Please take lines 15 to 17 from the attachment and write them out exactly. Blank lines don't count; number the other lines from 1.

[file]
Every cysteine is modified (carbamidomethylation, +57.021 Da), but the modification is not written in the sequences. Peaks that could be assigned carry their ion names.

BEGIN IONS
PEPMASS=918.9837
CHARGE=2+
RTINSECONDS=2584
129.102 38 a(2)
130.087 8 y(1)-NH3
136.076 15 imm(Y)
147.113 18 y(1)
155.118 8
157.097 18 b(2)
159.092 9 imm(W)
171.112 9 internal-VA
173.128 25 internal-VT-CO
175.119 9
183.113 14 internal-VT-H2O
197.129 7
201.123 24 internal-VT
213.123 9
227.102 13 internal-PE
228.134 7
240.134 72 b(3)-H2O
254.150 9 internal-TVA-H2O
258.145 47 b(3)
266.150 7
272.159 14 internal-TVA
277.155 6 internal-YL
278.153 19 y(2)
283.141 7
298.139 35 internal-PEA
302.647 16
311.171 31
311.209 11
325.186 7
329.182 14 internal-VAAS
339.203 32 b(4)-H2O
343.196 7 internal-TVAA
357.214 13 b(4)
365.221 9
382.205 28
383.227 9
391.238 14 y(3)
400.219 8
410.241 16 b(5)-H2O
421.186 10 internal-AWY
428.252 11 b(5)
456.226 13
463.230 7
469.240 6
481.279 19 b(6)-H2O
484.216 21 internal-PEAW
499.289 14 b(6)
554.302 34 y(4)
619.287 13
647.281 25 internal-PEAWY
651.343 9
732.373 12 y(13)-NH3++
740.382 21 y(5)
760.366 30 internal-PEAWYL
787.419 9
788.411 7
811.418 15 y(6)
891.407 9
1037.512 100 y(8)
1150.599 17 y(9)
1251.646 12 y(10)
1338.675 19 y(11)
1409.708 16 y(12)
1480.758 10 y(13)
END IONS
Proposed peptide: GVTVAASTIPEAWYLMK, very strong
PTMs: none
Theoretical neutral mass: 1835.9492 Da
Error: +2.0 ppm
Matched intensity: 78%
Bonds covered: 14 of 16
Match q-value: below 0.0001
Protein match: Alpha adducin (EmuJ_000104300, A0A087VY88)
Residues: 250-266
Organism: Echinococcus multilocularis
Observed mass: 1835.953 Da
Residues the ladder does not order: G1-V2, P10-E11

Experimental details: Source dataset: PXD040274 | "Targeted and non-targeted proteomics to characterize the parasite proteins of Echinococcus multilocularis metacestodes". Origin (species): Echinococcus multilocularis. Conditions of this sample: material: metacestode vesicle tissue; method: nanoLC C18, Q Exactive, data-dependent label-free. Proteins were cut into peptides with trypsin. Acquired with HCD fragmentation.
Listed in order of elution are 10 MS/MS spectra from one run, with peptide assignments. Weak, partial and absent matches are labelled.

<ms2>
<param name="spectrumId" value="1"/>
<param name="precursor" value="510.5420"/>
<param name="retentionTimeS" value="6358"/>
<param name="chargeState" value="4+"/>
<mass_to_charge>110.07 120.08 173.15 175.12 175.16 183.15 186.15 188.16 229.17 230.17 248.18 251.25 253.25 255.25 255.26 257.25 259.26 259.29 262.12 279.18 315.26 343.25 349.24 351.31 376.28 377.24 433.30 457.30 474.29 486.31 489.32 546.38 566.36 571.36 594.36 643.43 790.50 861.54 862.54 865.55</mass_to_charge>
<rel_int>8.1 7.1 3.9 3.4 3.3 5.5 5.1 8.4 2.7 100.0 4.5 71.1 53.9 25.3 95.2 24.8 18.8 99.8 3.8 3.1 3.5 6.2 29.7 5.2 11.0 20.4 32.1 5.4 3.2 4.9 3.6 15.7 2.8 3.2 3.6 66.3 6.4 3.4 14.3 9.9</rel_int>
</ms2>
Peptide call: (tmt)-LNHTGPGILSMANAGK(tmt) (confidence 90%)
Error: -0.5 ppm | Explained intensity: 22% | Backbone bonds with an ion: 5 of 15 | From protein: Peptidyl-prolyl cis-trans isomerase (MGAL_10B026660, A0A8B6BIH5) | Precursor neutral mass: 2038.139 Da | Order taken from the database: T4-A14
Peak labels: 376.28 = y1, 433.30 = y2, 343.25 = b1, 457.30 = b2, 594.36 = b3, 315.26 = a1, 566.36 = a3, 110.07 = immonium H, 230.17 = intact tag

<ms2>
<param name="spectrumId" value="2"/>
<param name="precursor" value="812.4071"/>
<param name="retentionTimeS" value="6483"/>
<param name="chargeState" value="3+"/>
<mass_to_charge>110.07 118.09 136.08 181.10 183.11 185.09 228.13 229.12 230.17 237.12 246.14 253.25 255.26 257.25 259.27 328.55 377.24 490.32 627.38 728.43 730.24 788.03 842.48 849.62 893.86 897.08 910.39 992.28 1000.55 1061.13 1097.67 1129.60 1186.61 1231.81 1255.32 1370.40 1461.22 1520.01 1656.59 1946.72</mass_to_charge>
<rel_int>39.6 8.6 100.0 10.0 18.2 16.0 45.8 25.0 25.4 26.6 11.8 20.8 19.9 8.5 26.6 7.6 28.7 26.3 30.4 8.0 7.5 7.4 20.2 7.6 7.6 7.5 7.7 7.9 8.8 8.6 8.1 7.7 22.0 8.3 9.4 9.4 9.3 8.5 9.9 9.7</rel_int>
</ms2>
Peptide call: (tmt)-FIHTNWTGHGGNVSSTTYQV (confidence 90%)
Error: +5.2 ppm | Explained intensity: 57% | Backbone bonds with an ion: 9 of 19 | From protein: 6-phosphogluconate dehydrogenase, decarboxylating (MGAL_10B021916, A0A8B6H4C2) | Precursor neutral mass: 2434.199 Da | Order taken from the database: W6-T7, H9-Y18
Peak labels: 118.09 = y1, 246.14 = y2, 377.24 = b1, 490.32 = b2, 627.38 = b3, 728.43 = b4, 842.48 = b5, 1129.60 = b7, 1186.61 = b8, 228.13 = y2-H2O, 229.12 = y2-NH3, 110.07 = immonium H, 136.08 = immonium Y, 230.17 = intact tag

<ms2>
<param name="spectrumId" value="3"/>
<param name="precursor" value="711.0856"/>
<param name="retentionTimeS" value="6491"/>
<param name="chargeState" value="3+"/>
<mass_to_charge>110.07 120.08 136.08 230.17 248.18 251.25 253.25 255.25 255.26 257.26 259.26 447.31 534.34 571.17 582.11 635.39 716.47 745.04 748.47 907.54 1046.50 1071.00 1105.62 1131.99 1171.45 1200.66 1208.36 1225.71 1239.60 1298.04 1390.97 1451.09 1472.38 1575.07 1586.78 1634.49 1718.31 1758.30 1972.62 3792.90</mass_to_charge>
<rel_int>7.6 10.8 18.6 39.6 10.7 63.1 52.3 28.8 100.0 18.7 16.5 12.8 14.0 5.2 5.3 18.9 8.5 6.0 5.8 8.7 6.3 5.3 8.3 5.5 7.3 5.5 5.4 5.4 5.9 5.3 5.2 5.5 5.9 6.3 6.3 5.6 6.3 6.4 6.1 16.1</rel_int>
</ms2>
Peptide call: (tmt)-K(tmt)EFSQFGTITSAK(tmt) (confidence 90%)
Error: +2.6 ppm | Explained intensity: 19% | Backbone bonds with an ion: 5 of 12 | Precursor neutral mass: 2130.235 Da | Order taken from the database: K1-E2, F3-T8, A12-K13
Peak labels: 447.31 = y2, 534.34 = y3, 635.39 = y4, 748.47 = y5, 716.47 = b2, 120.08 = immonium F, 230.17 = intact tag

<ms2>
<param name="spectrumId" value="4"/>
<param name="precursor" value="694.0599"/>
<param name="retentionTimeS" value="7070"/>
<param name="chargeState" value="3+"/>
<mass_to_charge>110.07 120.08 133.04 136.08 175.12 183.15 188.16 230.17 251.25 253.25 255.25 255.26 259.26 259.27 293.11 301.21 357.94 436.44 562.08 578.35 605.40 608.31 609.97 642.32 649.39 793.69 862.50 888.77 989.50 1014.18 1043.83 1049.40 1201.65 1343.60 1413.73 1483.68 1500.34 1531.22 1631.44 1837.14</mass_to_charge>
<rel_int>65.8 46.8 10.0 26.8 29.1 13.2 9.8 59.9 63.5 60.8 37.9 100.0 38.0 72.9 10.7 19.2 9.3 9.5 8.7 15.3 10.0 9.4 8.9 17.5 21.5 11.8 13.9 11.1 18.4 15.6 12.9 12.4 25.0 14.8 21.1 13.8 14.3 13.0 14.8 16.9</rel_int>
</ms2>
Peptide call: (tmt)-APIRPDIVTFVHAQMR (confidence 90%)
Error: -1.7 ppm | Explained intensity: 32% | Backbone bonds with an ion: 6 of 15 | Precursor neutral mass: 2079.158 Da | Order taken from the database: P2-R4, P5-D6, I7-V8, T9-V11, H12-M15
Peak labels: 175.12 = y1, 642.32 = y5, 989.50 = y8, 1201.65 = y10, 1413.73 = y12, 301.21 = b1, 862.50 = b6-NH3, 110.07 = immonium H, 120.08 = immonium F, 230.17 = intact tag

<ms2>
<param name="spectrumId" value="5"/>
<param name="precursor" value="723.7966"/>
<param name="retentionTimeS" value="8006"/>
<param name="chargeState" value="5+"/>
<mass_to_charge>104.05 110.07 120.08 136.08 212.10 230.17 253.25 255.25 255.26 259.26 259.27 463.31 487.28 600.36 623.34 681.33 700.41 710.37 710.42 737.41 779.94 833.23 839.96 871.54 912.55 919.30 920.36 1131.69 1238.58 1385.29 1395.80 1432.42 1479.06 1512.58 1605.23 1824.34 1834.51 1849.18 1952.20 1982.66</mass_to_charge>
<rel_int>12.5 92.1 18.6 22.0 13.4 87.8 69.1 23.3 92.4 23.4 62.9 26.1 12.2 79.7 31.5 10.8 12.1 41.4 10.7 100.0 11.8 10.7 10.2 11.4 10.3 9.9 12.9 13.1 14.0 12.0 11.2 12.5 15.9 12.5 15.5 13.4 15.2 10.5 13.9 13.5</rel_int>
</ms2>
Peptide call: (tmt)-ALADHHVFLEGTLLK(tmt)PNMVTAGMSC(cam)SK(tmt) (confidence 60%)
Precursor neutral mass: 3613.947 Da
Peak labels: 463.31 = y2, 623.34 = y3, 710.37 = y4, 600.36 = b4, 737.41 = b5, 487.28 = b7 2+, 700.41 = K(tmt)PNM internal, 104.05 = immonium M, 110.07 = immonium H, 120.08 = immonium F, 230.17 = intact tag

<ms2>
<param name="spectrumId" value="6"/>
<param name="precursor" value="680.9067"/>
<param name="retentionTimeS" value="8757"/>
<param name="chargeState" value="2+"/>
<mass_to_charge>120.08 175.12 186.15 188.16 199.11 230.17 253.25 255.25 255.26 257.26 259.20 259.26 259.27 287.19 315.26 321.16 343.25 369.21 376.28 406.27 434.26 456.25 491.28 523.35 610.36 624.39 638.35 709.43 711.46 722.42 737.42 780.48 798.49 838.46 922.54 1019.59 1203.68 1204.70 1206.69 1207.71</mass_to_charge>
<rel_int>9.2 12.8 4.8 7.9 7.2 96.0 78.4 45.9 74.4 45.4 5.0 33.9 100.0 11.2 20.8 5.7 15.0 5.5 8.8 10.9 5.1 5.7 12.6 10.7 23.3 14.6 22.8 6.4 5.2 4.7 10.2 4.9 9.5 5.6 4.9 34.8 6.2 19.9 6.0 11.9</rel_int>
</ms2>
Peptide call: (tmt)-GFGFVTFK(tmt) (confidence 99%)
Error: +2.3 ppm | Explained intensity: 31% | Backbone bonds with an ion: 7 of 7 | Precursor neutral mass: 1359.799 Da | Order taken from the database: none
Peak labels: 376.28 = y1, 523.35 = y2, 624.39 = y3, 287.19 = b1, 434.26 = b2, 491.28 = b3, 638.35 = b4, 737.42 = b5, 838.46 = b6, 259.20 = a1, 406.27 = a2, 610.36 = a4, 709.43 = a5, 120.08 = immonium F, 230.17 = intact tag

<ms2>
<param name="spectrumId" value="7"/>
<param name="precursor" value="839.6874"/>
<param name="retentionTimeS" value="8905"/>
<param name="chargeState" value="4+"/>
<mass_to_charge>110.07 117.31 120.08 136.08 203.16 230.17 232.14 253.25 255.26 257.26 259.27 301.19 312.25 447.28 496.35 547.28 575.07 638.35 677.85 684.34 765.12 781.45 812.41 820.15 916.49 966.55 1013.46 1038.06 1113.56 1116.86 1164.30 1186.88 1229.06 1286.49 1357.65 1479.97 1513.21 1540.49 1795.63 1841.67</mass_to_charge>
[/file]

175.119 9
183.113 14 internal-VT-H2O
197.129 7